TREATY WITH SACS AND FOXES.
After concluding the treaty with the Winnebagoes, and for the purpose of making a lasting peace with the Sacs and Foxes, these Commissioners held a treaty at the same place, and a week later, on the 21st day of September, with chiefs, head men and warriors of that confederate tribe. The Commissioners demanded, partly as indemnity for expenses incurred in the late war with Black Hawk’s band and to secure future tranquility, a cession of a large portion of their country bordering on the frontiers. In consideration thereof the United States agree to pay to said confederate tribes annually, for thirty years, $20,000 in specie; also, to pay Messrs. Farnham and Davenport, Indian traders at Rock Island, the sum of $40,000, to be receipted for in full of all demands against said Indians. And, further, at the special request of said confederate tribes, the United States agree to grant, by letters patent, to their particular friend, Antoine LeClair, interpreter, one section of land opposite Rock Island and one section at the head of the rapids of the Mississippi river.
THE CITY OF DAVENPORT, IOWA.
This beautiful city now covers that “Section of land opposite Rock Island” that was donated by treaty to Antoine LeClair by the Sacs and Foxes, and also three or four more sections. At that time it was wholly uninhabited, the Foxes having removed their village from that point some three years before. As a town site it was regarded by strangers and travelers on steamboats as the most beautiful west of the Mississippi between St. Louis and St. Paul, and now, with its twenty-three thousand inhabitants, elegant residences, magnificent public buildings, fine churches, schoolhouses, extensive manufactories, and large business blocks, it Stands unrivalled as a beautiful city. It has ten miles of street railroads, affording easy access to all parts of the city. It has two daily papers, the Gazette and Democrat, (morning and evening) both ably conducted; and also a German daily and two weeklies. The river is spanned by an elegant bridge that was built at the cost of nearly a million dollars, which is used by the various railroads from East to West, and has a roadway for teams and pedestrians.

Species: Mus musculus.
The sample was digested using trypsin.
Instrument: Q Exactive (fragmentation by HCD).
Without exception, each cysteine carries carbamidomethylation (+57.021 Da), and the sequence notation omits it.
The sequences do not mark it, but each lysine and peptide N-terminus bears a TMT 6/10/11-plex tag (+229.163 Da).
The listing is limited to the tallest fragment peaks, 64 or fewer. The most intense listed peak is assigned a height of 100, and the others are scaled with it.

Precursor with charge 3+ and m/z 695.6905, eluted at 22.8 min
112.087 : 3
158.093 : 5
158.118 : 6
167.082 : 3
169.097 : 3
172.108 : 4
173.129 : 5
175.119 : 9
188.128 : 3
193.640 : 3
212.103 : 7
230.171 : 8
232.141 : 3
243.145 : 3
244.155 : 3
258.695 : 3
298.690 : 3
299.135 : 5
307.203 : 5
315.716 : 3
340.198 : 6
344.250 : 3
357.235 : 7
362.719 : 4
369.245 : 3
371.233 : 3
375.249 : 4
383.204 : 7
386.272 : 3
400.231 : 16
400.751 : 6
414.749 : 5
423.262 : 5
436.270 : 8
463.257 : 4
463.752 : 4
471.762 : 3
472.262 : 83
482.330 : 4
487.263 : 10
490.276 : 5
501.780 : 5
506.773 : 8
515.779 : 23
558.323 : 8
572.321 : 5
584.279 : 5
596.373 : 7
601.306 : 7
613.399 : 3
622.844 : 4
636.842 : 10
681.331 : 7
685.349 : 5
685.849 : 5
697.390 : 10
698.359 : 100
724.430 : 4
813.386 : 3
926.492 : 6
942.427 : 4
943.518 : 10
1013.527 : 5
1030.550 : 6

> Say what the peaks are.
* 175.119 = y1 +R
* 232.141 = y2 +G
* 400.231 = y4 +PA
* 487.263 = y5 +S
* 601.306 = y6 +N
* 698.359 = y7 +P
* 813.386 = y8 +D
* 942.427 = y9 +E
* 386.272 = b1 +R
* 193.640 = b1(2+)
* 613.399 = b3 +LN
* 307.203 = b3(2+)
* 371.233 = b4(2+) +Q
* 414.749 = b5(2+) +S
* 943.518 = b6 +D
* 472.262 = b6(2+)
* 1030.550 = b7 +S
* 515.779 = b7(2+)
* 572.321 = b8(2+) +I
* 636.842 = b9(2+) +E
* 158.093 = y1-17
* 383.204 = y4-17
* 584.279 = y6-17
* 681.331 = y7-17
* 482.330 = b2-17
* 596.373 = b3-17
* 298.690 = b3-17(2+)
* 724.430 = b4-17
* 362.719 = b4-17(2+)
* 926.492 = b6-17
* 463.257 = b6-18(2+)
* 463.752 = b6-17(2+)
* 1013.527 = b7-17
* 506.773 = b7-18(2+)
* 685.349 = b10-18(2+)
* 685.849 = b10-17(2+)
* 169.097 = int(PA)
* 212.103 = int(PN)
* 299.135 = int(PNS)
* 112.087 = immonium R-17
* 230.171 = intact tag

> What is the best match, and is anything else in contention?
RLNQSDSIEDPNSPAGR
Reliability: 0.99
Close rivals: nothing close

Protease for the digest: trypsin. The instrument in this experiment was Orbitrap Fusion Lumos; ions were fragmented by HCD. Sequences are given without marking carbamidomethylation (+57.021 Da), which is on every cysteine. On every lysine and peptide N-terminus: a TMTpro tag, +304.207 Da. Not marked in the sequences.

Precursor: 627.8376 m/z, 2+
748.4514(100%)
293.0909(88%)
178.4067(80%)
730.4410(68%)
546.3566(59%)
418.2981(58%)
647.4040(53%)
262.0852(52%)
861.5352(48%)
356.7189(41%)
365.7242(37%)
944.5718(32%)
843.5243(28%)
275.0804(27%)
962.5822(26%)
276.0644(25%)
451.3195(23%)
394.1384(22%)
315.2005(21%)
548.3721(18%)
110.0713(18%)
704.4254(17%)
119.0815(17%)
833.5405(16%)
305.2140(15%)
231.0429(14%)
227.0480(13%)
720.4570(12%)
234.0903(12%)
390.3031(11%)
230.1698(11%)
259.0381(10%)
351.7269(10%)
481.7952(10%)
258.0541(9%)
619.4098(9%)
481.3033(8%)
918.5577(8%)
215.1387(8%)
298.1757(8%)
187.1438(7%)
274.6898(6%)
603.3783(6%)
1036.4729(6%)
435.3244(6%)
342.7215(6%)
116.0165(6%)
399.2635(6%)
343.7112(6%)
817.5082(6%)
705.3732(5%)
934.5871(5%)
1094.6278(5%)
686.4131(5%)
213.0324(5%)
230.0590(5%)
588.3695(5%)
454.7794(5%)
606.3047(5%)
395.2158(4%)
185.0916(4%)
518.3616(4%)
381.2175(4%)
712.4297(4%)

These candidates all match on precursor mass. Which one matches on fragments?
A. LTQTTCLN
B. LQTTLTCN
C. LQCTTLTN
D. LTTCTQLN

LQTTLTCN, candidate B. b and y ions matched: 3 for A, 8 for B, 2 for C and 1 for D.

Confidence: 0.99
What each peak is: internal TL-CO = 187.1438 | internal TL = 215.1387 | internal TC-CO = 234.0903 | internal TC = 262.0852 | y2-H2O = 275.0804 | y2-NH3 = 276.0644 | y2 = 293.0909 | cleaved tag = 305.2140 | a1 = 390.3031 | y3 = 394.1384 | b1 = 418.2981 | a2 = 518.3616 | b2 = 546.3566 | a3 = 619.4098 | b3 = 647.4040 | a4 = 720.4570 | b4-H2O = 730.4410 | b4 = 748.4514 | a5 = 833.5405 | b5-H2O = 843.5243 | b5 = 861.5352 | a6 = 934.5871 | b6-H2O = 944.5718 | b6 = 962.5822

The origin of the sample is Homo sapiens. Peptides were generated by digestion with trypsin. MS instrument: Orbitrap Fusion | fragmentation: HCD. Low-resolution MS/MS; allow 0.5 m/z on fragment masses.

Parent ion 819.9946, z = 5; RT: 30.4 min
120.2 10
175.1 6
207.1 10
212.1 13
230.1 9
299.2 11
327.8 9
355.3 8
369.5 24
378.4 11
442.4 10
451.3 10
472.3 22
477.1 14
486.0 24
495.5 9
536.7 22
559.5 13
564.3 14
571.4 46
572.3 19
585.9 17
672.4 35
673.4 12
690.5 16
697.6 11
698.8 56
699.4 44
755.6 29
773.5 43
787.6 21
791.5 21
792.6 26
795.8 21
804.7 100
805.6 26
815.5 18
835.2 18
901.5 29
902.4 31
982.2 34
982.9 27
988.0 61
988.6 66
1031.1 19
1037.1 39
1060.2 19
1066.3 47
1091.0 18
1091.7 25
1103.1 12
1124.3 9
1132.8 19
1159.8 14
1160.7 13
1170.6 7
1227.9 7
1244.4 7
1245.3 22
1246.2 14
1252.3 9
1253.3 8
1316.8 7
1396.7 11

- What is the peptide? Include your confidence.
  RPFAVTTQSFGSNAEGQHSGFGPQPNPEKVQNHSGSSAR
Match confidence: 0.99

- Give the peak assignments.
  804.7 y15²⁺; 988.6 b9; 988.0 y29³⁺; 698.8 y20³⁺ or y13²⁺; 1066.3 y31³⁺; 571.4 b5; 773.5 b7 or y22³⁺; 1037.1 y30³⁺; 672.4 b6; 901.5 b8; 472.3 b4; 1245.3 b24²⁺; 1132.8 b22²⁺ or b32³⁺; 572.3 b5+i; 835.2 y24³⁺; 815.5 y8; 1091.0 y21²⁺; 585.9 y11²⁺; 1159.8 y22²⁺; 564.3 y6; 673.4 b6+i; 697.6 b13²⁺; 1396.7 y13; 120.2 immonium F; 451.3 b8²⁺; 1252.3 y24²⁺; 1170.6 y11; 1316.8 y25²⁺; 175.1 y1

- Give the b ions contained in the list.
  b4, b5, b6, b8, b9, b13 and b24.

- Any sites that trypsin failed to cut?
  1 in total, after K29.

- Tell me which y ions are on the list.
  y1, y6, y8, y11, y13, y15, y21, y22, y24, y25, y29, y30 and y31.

THE CITY OF ROCK ISLAND
Is located on the bank of the river in Illinois, immediately opposite to Davenport, and is a large and flourishing city, with a population of about twelve thousand inhabitants. It has fine public buildings, elegant churches and residences, substantial business blocks, extensive manufactories and elegant water works. The city is lighted by electric lights, from high towers, that cast their refulgent rays over the entire city, which makes it the finest lighted city in the west. There are two daily papers, (morning and evening) The Union and The Argus, both enjoying the privilege of Press dispatches, and both issue weeklies. The Rock Islander is also published weekly, and all have the appearance of great prosperity. The professions are represented by men of fine ability, including some of wide reputation. The banking business is done principally by two National Banks, that have a deservedly high reputation, and are doing a large business. There are two first-class hotels—the Harper House and Rock Island House—and several of less pretentions. The city has large coal fields, in close proximity, with railroads running daily to and from the banks, by which the three cities are supplied.
THE CITY OF MOLINE
Is located two miles up the river from Rock Island, but connected with it by street railways. It has a population of over 8,000 inhabitants, and is extensively known from its many manufacturing establishments, which are supplied with water power from a dam across the river from the Island.
FIFTY YEARS AGO
When the writer first visited this most beautiful Island in the Mississippi river, then and now known as Rock Island, the ground on which the triplet cities of Davenport, Rock Island, and Moline now stands, was covered with prairie grass, and apparently a sterile waste as regards to the two former, whilst the latter was principally covered with timber. Now how changed! Then the site of Davenport was claimed to be the most beautiful on the west bank of the Mississippi, between St. Paul and St. Louis by Black Hawk and his confreres, who had traveled up and down the river in canoes, whilst his judgment was confirmed by thousands of passengers who viewed it from steamboats in after years.